ELEANOR HALL: Well, the North Korean leadership refused to participate in this UN inquiry and has now announced that it categorically and totally rejects the findings so if there’s no cooperation, what can world leaders do short of regime change? Is regime change the only answer?

LEONID PETROV: I don’t think so, that’s the only answer, but everything is being done to see the regime collapses is the only solution to this problem. I’m originally from Russia so I grew up in the Soviet Union behind the iron curtain and I remember that in 1970s things were changing – political prisoners were permitted to leave the country, soviet leadership was convinced and persuaded to engage with the West in exchange for certain actions in improving its human rights records, Soviet Union was permitted to deal more actively on the economic front.

I believe that the same grand bargain can be achieved in relations with North Korea.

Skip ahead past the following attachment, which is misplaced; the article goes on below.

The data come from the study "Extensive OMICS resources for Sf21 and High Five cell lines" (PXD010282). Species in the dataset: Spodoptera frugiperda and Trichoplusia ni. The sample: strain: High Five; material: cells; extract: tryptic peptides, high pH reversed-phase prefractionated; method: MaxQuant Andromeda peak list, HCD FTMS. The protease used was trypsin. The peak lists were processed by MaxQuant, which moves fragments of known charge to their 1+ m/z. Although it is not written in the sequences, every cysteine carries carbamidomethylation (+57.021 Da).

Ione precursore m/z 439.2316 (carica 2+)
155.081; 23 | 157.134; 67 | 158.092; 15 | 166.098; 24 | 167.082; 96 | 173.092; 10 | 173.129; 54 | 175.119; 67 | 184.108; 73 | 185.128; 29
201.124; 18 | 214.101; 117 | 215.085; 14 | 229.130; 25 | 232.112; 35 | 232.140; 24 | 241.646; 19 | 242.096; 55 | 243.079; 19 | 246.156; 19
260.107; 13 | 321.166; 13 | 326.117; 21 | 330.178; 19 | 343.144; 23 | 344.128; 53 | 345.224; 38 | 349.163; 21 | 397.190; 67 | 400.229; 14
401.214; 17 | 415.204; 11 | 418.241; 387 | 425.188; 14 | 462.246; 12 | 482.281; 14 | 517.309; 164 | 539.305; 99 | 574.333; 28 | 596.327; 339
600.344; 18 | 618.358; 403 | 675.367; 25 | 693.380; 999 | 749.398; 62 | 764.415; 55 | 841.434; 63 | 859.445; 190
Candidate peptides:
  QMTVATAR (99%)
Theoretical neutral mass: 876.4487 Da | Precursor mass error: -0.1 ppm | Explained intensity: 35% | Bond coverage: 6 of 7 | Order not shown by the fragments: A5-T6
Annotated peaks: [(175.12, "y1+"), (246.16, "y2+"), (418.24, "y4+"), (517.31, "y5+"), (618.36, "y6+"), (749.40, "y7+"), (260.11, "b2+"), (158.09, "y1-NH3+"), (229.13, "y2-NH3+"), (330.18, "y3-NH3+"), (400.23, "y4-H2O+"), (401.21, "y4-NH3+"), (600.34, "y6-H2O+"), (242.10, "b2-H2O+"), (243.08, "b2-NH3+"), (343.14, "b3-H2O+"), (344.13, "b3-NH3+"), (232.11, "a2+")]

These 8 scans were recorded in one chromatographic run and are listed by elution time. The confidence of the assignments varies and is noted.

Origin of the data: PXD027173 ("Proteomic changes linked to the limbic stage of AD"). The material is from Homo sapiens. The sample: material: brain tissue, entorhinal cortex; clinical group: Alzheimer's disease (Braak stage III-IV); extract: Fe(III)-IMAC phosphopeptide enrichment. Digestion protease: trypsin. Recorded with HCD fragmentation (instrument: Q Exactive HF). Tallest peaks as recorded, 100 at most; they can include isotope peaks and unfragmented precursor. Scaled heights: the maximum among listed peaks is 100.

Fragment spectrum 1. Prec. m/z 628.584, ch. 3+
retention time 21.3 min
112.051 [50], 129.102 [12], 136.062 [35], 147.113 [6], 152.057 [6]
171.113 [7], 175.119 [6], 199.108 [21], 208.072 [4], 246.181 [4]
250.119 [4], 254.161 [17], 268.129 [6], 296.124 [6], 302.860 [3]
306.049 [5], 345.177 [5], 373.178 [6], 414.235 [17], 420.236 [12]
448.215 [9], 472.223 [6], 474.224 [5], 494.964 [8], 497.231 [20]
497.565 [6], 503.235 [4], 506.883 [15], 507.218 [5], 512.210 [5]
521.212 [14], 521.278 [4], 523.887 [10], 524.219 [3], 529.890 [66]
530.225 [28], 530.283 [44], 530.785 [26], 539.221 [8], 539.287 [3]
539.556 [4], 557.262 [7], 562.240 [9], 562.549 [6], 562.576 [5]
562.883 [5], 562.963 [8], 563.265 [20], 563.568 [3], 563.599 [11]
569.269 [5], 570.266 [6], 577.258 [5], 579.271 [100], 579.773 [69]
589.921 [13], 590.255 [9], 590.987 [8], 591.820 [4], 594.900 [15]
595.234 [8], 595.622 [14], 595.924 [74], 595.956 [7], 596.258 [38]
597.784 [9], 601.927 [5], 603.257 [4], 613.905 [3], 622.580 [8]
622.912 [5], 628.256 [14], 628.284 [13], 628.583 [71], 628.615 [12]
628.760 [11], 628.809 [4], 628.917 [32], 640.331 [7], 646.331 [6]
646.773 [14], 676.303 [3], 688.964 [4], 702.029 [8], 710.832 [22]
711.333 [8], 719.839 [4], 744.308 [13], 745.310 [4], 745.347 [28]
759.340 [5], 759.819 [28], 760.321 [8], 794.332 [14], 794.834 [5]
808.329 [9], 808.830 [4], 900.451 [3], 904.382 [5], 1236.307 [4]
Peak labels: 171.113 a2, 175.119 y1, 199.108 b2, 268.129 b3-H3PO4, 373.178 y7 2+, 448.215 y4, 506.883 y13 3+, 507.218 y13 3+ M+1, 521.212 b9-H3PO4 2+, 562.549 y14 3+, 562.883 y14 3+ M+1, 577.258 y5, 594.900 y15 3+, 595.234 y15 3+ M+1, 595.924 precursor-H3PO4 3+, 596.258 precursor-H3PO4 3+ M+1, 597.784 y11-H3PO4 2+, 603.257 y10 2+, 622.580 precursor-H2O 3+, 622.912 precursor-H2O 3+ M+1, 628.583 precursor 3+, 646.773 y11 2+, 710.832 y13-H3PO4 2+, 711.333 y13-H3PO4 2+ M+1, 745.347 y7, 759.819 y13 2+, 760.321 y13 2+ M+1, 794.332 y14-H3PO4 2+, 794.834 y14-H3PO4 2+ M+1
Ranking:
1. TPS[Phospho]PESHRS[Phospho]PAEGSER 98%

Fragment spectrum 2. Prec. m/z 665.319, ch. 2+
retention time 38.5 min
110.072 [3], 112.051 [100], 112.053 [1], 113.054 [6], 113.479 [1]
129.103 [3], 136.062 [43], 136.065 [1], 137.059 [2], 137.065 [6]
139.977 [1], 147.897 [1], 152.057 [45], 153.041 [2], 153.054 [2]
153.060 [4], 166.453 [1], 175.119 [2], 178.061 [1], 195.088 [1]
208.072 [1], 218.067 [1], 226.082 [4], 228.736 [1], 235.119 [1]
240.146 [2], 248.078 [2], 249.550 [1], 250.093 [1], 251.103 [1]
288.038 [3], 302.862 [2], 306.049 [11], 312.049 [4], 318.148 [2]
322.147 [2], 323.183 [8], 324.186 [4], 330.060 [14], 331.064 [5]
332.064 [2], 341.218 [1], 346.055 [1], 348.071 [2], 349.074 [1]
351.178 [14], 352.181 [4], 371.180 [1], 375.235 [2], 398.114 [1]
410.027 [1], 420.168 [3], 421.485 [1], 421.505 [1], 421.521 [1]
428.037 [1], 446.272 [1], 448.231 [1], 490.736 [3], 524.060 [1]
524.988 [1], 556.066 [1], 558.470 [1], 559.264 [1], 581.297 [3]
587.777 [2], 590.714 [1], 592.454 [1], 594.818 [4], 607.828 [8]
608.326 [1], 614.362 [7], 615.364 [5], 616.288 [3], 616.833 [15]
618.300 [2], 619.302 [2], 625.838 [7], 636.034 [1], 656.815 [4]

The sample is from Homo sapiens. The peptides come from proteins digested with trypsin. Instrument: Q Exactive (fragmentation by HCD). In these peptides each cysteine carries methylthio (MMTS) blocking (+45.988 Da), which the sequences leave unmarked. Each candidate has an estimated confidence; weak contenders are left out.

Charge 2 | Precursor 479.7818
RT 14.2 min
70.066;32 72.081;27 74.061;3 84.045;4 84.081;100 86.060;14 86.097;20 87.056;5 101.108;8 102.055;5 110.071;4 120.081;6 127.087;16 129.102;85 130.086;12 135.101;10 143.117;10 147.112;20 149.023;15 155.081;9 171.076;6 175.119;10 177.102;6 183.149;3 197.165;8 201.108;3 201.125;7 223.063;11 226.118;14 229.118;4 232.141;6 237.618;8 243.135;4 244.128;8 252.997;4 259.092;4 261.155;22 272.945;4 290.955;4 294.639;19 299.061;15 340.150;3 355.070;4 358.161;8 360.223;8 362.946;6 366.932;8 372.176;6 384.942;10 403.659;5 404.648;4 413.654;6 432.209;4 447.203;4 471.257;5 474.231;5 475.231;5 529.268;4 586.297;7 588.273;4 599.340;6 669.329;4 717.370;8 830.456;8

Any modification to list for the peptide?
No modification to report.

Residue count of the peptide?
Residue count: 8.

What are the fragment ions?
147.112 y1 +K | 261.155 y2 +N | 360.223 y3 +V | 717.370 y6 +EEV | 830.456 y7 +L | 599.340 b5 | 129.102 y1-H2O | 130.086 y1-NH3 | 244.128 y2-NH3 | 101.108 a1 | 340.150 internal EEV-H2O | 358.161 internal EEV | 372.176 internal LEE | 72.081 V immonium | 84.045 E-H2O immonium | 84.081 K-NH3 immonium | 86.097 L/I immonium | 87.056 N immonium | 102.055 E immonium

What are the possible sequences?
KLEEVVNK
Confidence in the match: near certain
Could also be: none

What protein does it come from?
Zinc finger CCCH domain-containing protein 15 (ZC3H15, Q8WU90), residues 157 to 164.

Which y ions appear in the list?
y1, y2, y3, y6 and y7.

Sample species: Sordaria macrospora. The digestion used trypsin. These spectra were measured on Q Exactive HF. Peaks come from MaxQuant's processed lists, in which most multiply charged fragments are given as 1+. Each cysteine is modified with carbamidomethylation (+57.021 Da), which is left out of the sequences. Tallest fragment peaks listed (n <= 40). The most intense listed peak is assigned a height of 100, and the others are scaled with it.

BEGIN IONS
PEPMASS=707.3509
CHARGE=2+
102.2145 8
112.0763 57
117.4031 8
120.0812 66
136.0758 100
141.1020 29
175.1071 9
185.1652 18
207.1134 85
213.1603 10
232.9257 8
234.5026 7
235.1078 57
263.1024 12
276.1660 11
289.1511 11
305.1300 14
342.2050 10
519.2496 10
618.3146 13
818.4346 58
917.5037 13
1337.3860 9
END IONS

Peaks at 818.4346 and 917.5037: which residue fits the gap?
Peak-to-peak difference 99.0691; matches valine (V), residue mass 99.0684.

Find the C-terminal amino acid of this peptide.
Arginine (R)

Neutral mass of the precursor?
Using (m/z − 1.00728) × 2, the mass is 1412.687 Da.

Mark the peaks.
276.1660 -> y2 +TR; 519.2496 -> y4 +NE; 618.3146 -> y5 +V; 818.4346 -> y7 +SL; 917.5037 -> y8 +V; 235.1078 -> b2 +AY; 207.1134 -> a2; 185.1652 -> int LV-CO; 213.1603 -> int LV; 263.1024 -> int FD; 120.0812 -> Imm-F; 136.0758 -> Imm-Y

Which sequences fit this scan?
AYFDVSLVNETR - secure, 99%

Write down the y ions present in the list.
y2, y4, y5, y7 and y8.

ELEANOR HALL: You mentioned sanctions, are Western sanctions over North Korea’s nuclear actions contributing to some of the problems that are raised in this report like hunger? I mean how does the international community balance ensuring that the people of North Korea get food with applying sanctions to try to rein in North Korea’s nuclear ambitions?

LEONID PETROV: Absolutely, I believe that sanctions involve both multilateral, bilateral sanctions against North Korea. They contributed to the aggravation of situation of human rights. Sanctions never work and sanctions hit only the population. They never make life of the cruel regime harder.

By continuing sanctions, by not diplomatically recognising the regime, by isolating them, we continue, we preserve the regime, we help the regime to keep the situation in North Korea and unchanged and justice Kirby just very graphically showed the world that the situation in North Korea is intolerable. People suffer from all possible violations of human rights.